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7 Cards in this Set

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adv rxn
Abortion, miscarriage or uterine hemorrhage associated with misoprostol (Cytotec®), a labor-inducing drug (this is a case where the adverse effect has been used legally and illegally for performing abortions)
Addiction to many sedatives and analgesics such as diazepam, morphine, etc.
Bleeding of the intestine associated with aspirin therapy
Deafness and kidney failure associated with gentamicin (an antibiotic)
Death, following sedation in children using propofol (Diprivan®)
Dementia associated with heart bypass surgery
Depression or hepatic injury caused by interferon
Diabetes caused by atypical antipsychotic medications (neuroleptic psychiatric drugs)
Diarrhea caused by the use of orlistat (Xenical®)
Erectile dysfunction associated with many drugs, such as antidepressants
Fever associated with vaccination (in the past, imperfectly manufactured vaccines, such as BCG and poliomyelitis, have caused the very disease they intended to fight).
Glaucoma associated with corticosteroid-based eye drops
Hair loss and anemia may be caused by chemotherapy against cancer, leukemia, etc.
Headache following spinal anesthesia
Hypertension in ephedrine users, which prompted FDA to remove the status of dietary supplement of ephedra extracts
Insomnia caused by stimulants, Ritalin®, Adderall®, etc.
Lactic acidosis associated with the use of stavudine (Zerit®, for anti-HIV therapy) or metformin (for diabetes)
Melasma and thrombosis associated with oral contraceptive use
Rhabdomyolysis associated with statins (anti-cholesterol drugs)
Seizures caused by withdrawal from benzodiazepine
Sleepiness or increase in appetite due to antihistamine use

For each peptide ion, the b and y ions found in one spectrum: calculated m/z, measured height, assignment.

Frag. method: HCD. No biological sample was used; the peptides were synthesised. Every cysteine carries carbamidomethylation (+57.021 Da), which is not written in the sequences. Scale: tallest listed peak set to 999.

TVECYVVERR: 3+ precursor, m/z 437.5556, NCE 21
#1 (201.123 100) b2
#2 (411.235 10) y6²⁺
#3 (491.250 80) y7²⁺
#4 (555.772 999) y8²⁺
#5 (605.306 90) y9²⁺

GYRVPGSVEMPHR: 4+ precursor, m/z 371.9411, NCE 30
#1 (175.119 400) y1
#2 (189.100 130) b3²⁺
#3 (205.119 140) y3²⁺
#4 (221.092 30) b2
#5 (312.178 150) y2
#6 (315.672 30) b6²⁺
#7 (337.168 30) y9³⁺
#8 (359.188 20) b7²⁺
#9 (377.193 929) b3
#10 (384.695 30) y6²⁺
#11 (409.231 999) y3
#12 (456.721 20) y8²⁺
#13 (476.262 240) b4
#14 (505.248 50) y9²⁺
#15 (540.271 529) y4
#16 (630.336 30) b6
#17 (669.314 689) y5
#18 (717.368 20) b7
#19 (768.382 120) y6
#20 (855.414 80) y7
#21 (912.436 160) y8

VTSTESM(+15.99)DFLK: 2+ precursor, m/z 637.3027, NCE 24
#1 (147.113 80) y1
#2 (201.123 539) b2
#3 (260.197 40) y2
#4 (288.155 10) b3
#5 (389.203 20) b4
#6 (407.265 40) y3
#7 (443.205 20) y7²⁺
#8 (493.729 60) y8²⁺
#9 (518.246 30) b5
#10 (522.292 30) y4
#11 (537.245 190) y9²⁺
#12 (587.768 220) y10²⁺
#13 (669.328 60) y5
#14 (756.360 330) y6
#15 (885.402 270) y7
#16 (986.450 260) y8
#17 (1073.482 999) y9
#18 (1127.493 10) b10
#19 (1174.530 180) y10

Stroke or heart attack associated with sildenafil (Viagra®) when used with nitroglycerine
Suicide, increased tendency associated to the use of fluoxetine and other SSRI antidepressants
Tardive dyskinesia associated with long-term use of metoclopramide and many antipsychotic medications
viral infectious dz
AIDS – AIDS Related Complex – Chickenpox (Varicella) – Common cold – Cytomegalovirus Infection – Colorado tick fever – Dengue fever – Ebola haemorrhagic fever – Epidemic parotitis – Hand, foot and mouth disease – Hepatitis – Herpes simplex – Herpes zoster – HPV – Influenza (Flu) – Lassa fever – Measles – Marburg haemorrhagic fever – Infectious mononucleosis – Mumps – Poliomyelitis – Progressive multifocal leukencephalopathy – Rabies – Rubella – SARS – Smallpox (Variola) – Viral encephalitis – Viral gastroenteritis – Viral meningitis – Viral pneumonia – West Nile disease – Yellow fever
bacterial infectious dz
Anthrax – Bacterial Meningitis – Brucellosis – Campylobacteriosis – Cat Scratch Disease – Cholera – Diphtheria – Epidemic Typhus – Gonorrhea – Impetigo– Legionellosis – Leprosy (Hansen's Disease) – Leptospirosis – Listeriosis – Lyme Disease – Melioidosis – MRSA infection – Nocardiosis – Pertussis (Whooping Cough) – Plague – Pneumococcal pneumonia – Psittacosis – Q fever – Rocky Mountain Spotted Fever (RMSF) – Salmonellosis – Scarlet Fever – Shigellosis – Syphilis – Tetanus – Trachoma – Tuberculosis – Tularemia – Typhoid Fever – Typhus; Urinary Tract Infections
parasitic infectious dz
African trypanosomiasis – Amebiasis – Ascariasis – Babesiosis – Chagas Disease – Clonorchiasis – Cryptosporidiosis – Cysticercosis – Diphyllobothriasis – Dracunculiasis – Echinococcosis – Enterobiasis – Fascioliasis – Fasciolopsiasis – Filariasis – Free-living amebic infection – Giardiasis – Gnathostomiasis – Hymenolepiasis – Isosporiasis – Kala-azar – Leishmaniasis – Malaria – Metagonimiasis – Myiasis – Onchocerciasis – Pediculosis – Pinworm Infection – Scabies – Schistosomiasis – Taeniasis – Toxocariasis – Toxoplasmosis – Trichinellosis – Trichinosis – Trichuriasis – Trypanosomiasis
fungal infectious dz
Aspergillosis – Blastomycosis – Candidiasis – Coccidioidomycosis – Cryptococcosis – Histoplasmosis – Tinea pedis
prion infectious dz
transmissible spongiform encephalopathy – Bovine spongiform encephalopathy – Creutzfeldt-Jakob disease – Kuru
prion
short for proteinaceous infectious particle — (by analogy to virion); is a type of infectious agent, as it is made only of protein. Prions are abnormally-structured forms of a host protein, which are able to convert normal molecules of the protein into the abnormally structured form. Unlike other pathogens, prions are generally quite resistant to denaturation by protease, heat, radiation, and formalin treatments[2], although potency or infectivity can be reduced.